That first point, though, may be the most important. The Saudi monarchy sees itself as stuck between a powerful, ultra-conservative clerical establishment on one side and the practical realities of running a modern country on the other. Public beheadings are one way that the Saudis continue to allow Wahhabist control over religious matters, and thus preempt Wahhabist opposition to the monarchy's modest modernizations and pro-Western foreign policy.

This tension has long defined the country: in 1979, religious extremists seized the Grand Mosque in Mecca, demanding the overthrow of the Saudi monarchy for betraying ultra-conservative Islamist ideals. The siege, which killed over 200 people, led the Saudis to try to prevent future attacks by co-opting radical Islam where it could, to be more extremist than the extremists. In 1991, when elements of the Saudi clerical establishment practically revolted over the monarchy allowing US troops to temporarily base there, the monarchy again responded by co-opting the extremists, encouraging them to fund jihadists abroad rather than make trouble at home.

Brutal punishments such as public beheadings are one way that the Saudis do this. The monarchy has given little indication it considers human rights a priority, so it has been seemingly quite willing to trade them away.

In return, the religious establishment has rewarded the monarchy with loyalty that has been crucial to keeping the Saudis in power. "In every crisis the regime has faced since the founding of the modern Saudi state," Texas A&M's F. Gregory Gause writes, "the Wahhabi clerics holding high positions in the state religious hierarchy have rallied to the colors."

Even when it comes to something like commercial law, where the haphazard nature of sharia law does actual harm to the Saudi economy and thus the regime's coffers, the monarchy has been historically hesitant to try to reform the religious courts.

"This situation puts Saudi Arabia at odds with the rest of the Arab world, where modernizing governments have steadily hemmed in religious courts," Dickinson College historian David Commins writes. "It appears as though the Saudi rulers lack the confidence to challenge directly the Wahhabi ulama, perhaps from a sense that the dynasty's claim to legitimacy is questionable."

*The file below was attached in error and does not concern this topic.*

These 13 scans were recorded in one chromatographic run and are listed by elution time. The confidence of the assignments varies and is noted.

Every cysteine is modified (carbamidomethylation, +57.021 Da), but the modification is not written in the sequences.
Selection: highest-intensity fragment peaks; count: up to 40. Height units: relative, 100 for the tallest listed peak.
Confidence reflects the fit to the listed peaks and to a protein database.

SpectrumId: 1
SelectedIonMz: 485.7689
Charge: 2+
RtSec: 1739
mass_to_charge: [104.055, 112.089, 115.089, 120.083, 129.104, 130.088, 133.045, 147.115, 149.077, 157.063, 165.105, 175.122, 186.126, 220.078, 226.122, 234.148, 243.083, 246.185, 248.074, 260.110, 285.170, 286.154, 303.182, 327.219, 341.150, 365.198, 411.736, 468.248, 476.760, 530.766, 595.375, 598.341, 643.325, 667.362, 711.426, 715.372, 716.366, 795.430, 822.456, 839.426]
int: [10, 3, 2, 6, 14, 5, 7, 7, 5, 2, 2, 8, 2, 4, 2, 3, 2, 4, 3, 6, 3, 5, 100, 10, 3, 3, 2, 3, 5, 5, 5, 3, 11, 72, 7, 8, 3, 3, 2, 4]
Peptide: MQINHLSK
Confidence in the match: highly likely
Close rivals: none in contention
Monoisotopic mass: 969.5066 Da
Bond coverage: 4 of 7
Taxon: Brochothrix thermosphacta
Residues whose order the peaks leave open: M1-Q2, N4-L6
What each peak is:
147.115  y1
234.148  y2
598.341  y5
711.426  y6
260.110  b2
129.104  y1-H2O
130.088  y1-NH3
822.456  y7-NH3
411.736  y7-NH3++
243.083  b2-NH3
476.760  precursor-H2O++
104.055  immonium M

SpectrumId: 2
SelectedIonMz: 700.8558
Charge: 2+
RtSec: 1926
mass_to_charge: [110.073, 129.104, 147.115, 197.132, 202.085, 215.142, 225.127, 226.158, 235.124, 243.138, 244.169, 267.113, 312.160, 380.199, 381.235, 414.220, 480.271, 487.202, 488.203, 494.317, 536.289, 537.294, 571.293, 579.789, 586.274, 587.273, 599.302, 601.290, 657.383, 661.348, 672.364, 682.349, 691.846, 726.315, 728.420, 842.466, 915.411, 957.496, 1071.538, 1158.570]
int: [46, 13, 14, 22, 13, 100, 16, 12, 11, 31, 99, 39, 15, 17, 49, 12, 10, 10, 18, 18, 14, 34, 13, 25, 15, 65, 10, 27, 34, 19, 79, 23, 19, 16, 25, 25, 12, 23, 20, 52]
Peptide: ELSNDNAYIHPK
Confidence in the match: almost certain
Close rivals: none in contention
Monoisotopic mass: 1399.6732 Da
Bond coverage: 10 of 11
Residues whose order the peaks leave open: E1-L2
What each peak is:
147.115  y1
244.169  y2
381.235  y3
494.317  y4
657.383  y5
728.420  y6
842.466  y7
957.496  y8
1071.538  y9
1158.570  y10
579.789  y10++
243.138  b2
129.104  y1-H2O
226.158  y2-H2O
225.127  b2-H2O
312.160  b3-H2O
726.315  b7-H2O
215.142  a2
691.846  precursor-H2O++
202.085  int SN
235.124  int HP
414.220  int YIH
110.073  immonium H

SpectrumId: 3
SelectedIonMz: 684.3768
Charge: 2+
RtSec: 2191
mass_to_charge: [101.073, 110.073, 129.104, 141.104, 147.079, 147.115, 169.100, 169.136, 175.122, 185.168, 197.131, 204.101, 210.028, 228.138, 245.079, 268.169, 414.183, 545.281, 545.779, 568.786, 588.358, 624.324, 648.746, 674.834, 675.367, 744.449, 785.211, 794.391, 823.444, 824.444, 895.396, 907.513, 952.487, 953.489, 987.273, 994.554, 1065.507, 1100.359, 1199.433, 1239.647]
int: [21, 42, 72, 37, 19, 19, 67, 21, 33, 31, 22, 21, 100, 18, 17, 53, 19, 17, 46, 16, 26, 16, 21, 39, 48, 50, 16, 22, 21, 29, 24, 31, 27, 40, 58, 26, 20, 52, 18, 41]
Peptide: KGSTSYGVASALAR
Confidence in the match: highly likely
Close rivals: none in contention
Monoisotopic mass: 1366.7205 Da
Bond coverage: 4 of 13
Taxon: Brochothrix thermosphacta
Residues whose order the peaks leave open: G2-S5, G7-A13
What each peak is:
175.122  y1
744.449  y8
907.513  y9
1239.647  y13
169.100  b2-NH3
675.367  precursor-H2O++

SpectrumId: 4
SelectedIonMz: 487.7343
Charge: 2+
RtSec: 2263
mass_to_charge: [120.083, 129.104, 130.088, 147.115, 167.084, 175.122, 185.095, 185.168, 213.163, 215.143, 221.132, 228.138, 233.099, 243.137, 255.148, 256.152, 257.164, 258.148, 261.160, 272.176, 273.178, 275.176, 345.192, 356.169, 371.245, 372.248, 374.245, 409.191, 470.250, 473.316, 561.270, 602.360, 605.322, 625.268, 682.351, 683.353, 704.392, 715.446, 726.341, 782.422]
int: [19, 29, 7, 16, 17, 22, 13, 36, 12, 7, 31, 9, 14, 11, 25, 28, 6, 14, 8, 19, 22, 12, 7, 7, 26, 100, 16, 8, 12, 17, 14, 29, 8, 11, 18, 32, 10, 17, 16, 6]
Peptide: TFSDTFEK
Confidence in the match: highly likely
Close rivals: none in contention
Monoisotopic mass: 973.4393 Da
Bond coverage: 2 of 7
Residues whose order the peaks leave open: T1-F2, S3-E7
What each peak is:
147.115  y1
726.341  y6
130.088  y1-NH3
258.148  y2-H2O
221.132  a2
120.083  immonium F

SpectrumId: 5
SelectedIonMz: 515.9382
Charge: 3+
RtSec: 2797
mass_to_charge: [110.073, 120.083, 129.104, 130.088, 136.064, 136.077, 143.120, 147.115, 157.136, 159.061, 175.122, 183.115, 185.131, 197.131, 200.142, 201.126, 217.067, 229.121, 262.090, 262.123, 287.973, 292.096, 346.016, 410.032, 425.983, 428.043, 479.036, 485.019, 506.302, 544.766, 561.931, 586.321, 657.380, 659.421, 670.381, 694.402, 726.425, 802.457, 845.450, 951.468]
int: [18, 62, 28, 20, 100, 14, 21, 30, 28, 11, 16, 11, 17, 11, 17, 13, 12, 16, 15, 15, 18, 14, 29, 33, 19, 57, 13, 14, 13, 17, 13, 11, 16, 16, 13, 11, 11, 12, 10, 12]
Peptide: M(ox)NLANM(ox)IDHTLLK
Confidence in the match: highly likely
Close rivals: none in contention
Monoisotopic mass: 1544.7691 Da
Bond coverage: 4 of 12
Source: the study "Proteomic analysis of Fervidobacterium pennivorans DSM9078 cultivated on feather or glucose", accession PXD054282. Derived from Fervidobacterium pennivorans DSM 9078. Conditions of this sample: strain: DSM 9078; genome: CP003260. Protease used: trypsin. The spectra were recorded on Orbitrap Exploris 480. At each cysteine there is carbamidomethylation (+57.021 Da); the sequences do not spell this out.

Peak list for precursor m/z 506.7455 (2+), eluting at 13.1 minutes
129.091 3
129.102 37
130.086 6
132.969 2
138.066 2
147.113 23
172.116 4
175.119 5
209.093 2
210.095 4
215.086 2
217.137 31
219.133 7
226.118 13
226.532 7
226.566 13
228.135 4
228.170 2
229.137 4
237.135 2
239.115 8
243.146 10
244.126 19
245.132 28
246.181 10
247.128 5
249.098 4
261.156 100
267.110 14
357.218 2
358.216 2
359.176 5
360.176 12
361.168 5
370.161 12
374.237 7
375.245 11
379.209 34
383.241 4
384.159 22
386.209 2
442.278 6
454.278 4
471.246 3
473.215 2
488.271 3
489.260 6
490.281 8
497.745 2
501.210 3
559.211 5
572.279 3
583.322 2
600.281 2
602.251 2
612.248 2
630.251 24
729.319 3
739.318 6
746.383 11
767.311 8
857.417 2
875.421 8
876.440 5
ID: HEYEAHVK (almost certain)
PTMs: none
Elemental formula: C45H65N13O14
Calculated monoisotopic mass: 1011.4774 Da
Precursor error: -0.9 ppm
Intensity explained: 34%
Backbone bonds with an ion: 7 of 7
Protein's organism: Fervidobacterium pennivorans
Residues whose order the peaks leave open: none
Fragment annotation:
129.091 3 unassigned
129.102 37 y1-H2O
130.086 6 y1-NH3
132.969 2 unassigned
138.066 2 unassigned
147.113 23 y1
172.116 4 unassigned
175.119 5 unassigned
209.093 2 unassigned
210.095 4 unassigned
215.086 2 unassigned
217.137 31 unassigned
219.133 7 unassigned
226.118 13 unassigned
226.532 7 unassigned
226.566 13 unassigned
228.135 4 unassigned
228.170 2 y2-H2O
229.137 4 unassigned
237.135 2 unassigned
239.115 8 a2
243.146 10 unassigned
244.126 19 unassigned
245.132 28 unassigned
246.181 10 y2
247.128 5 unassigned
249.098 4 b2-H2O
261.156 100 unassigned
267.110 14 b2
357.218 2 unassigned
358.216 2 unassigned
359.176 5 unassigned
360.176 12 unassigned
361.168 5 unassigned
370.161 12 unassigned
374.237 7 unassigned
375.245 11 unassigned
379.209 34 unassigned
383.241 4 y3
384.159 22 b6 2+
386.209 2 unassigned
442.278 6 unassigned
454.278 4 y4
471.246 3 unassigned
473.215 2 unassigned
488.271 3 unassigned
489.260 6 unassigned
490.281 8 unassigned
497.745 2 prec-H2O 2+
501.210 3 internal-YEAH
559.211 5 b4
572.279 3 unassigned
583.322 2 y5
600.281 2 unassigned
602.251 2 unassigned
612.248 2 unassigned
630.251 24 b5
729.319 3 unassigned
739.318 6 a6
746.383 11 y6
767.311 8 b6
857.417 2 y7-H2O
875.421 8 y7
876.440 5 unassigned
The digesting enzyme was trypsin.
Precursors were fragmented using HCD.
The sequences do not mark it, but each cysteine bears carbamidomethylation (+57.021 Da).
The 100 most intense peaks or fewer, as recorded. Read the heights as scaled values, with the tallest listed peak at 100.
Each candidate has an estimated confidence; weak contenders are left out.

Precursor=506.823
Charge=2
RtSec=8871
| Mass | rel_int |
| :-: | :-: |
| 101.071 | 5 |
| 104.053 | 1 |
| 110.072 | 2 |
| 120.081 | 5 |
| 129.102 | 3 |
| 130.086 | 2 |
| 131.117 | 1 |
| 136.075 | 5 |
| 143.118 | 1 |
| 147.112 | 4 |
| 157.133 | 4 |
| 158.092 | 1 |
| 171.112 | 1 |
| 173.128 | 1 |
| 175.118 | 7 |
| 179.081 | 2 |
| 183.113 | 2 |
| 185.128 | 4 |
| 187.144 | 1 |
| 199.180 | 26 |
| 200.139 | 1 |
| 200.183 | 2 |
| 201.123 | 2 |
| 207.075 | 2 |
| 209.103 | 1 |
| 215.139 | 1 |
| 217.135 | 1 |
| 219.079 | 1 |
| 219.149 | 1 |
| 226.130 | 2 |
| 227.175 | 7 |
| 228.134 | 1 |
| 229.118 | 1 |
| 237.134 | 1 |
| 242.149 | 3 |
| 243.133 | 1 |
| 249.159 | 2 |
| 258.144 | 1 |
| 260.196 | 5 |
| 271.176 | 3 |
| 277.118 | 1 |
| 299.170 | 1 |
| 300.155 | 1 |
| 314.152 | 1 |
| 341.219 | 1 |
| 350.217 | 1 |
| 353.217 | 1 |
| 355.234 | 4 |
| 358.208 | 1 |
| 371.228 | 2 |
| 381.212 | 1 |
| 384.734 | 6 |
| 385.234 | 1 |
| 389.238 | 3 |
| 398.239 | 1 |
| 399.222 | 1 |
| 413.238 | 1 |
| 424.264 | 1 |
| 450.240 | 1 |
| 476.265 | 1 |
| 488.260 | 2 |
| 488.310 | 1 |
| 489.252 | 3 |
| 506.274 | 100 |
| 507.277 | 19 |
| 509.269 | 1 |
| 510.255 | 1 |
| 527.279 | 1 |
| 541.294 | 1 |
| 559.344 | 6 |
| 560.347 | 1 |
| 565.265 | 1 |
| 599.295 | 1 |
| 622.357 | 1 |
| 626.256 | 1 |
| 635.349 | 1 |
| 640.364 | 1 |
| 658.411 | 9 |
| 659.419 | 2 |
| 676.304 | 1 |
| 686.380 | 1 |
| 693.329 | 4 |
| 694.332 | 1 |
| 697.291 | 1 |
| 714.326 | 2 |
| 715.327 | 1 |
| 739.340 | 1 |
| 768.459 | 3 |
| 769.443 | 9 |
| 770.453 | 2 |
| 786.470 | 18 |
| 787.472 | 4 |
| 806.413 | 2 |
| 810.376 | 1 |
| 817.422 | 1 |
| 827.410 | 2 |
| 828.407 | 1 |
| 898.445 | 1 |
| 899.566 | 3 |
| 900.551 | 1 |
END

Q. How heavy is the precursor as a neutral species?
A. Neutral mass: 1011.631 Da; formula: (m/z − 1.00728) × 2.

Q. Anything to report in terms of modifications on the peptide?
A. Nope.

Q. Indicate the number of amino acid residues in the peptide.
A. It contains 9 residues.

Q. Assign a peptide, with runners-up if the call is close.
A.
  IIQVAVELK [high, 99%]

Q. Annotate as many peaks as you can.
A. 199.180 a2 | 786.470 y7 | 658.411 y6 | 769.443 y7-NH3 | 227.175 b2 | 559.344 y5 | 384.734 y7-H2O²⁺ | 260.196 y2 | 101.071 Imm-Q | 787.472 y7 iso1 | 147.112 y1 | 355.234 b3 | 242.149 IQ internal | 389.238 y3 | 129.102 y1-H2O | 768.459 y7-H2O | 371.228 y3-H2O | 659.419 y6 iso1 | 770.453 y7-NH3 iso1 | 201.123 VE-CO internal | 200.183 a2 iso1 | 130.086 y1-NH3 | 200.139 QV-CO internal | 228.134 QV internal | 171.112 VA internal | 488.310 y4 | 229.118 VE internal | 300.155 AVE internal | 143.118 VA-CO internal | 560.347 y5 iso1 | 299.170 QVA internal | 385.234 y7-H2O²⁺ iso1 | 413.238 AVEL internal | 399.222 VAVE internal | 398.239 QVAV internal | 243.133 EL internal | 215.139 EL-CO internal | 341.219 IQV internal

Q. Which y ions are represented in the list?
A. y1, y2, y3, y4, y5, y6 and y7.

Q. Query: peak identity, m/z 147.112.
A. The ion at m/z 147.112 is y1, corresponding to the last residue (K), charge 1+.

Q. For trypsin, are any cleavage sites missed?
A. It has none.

Saudi Arabia is unique

saudi woman art

Fully veiled Saudi woman shows a man her art work at the spring exhibition for Saudi culture and family heritage in Riyadh on May 10, 2010. (Hamad Olayan/AFP/Getty Images)

It's tempting to use Saudi Arabia, one of the largest and most powerful Arab states, as a proxy for the legal systems in Arab states as a whole. But that's not fair. Saudi law takes a much stricter interpretation of Islamic law than almost all of its neighbors, and Saudi practices are viewed with horror in much of the Middle East.

That's because the Faustian pact between Wahhabi clerics and the al-Saud family is unique. Though many nations use sharia as a source of inspiration in their legal codes, no other Arab country is explicitly founded as clerical-Wahhabi states.

Reform is not impossible. Caryle Murphy documented a number of promising signs in an interesting Foreign Policy essay, including growing diversity of religious thought and declining public support for sharia law. Saudi women are challenging some of the particularly absurd gender rules, like the ban on women driving.

But don't expect an end to things like the criminalization of apostasy anytime soon. The Wahhabi establishment, and its harsh vision of criminal law, are deeply embedded in the Saudi state, and seen by the monarchy as essential for keeping themselves in power.